Absolutely Positively Wellingtonian Awards

Absolutely Positively Wellingtonian Awards (APWs) are one way for the Council to honour members of the community who have made outstanding or lengthy contributions, usually in a voluntary capacity, to the Capital and its people. The awards are presented once a year.

Nominate someone

To nominate someone for an APW award please email Lily Kemble-Welch with the following information:

  • the full name of the person making the nomination
  • the nominee’s full name
  • the nominee’s email or phone number
  • the nominee’s address
  • the reason you think the nominee deserves an Absolutely Positively Wellingtonian Award
  • any background information on the nominee that you can provide (this only needs to be a sentence or two).

Other awards

Other city awards that Council offer include:

  • Safety in the City Awards
  • Community Awards

2018 winners

The 13 recipients of this year’s awards.

The 12 winners of the APW Award standing in a line holding their framed certificates for the camera.

Winners of the 2018 Absolutely Positively Wellingtonian awards

Taruna Bhana has worked tirelessly for the Wellington Indian Association for more than 10 years.  She has helped to look after the organisation’s large complex in Kilbirnie, making prudent decisions in relation to property, investment and membership.

Carol Comber has been a driving force behind residents group Mt Cook Mobilised since it was formed 11 years ago. She has brought her project management expertise to her community role and has that vital skill — knowing how to make things happen.

Tānemahuta Gray has made an enduring contribution to performing arts in Wellington since starting ballet as a six-year-old and studying the dance form alongside kapa haka. He is the Kahukura of Taki Rua Productions and has transformed the once struggling company, which last year toured the major work Tiki Taane Mahuta. He is also dedicated to keeping Wellington as the centre of creativity in New Zealand.

Steve Hind and Gary Hurring. Hind, father of Commonwealth Games medallist Tash Hind, and a staunch advocate for swimming, and Hurring, a top New Zealand swimming coach, Olympic finalist and Commonwealth Games gold medallist, have been at the helm of a nine-year project to transform the pool at Wellington East Girls’ College into a fit-for-purpose community facility.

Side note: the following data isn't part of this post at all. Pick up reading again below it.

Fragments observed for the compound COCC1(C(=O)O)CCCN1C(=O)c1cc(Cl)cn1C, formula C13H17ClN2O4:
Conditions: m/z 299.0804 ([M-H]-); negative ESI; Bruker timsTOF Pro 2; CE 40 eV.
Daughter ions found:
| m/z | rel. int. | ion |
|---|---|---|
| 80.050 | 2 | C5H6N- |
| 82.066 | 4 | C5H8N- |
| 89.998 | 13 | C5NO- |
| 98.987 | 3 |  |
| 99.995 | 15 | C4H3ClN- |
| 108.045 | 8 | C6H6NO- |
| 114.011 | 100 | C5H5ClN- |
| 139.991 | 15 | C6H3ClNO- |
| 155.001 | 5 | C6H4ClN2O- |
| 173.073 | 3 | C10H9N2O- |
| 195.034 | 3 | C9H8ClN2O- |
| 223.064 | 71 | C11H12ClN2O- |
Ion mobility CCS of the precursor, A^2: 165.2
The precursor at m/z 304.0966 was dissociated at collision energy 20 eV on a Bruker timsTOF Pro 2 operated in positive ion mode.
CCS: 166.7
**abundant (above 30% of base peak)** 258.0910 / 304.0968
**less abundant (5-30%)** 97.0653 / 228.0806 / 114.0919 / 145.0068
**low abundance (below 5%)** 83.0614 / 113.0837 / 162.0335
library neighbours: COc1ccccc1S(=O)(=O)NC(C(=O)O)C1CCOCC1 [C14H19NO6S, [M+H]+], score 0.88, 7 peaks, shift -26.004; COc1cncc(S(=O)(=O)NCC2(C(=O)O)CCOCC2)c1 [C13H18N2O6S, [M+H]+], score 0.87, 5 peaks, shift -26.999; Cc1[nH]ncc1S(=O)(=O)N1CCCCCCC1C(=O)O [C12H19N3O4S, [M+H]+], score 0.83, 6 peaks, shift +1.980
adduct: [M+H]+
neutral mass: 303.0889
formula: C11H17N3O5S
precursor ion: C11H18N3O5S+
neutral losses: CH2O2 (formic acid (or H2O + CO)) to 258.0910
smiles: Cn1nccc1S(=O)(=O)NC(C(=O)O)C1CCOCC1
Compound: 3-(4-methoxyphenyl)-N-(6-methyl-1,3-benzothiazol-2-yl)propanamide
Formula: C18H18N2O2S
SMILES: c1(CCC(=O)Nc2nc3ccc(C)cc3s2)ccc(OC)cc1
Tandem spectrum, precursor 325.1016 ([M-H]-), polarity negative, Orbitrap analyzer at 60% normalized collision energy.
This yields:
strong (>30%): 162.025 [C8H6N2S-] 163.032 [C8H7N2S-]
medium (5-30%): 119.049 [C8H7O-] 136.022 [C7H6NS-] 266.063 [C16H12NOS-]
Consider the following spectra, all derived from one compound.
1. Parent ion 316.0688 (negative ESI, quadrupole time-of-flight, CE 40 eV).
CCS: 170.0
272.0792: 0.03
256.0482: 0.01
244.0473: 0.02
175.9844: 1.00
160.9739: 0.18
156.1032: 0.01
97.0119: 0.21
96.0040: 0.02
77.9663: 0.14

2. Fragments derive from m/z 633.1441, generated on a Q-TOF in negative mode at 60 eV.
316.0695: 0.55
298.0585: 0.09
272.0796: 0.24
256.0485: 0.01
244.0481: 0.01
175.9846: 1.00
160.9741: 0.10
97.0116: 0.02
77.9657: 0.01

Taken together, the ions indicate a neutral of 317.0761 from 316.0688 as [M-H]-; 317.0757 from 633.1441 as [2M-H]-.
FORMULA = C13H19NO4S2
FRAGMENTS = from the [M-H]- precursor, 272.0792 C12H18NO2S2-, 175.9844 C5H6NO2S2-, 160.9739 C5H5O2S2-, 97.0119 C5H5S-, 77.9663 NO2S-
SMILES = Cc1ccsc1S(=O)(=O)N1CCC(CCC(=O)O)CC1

Stephanie McIntyre, Director of Wellington’s Downtown Community Ministry for 14 years, has been a champion of the most marginalised Wellingtonians throughout her working career, regularly speaking out on issues that affect the poorest, most vulnerable citizens.

Todd Morton owns Easyswim Swim School, which has been running in the northern suburbs’ school pools for 12 years, and has taught children as young as three months through to adults how to swim. The swim school is not about profit for Morton, he just loves seeing children progress and swim well.

Shelagh Magadza. During her tenure as Artistic Director of the New Zealand Festival, the festival has engaged the wider public and interested more people in the arts through large-scale opening events, attracting top international artists and supporting the development of New Zealand work.

Roger Moses stood down this year after 23 years of distinguished service as headmaster of Wellington College. Under his leadership, Wellington College built a remarkable record in national examinations. The school always shone in NCEA and was even more impressive in Scholarship, often being the country’s leading school.

Colin Ryder has been involved in numerous Wellington conservation projects for 30 years, including the purchase of Baring Head and the establishment of Taputeranga Marine Reserve. He also managed the eradication of mice on Mana Island (the largest such project internationally at the time) and has been involved in Forest & Bird, Friends of Mana Island, the Wellington Natural Heritage Trust and the Matiu/Somes Island Charitable Trust.

Lloyd Scott was a pioneering actor on the Wellington theatre circuit, and became famous for his television advertisements as Barry Crump’s sidekick Scotty in the 1980s. His broadcasting career started in 1965 and last year he retired after more than 50 years in radio.

Grant Stevenson’s passion for the capital city never wavers - for the past 22 years he has managed, and often created, remarkable events that have contributed to Wellington’s creative reputation. He is a strong arts advocate and for 15 years he has also been involved in Gillies McIndoe Research Institute, helping establish it in custom-designed premises for cancer research.

Bernice Williams joined the Wellington branch of the National Council of Women in 2005 and is in her second spell as its president. She has also been involved with Ngaio Playcentre, the Wellington Playcentre Association and Ngaio Primary School.